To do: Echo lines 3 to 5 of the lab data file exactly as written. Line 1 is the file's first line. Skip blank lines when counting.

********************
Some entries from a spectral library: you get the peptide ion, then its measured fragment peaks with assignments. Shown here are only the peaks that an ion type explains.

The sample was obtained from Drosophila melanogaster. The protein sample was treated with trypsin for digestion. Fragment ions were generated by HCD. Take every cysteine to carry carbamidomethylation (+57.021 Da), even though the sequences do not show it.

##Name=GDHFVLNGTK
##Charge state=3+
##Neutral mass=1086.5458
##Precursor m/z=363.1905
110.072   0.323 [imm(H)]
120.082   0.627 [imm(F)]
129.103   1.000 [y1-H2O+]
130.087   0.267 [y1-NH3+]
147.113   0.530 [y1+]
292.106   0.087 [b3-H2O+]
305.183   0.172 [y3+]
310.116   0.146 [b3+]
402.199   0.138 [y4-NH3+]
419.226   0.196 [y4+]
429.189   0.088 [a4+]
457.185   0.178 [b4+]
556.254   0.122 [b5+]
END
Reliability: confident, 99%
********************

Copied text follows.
##Name=GDHFVLNGTK
##Charge state=3+
##Neutral mass=1086.5458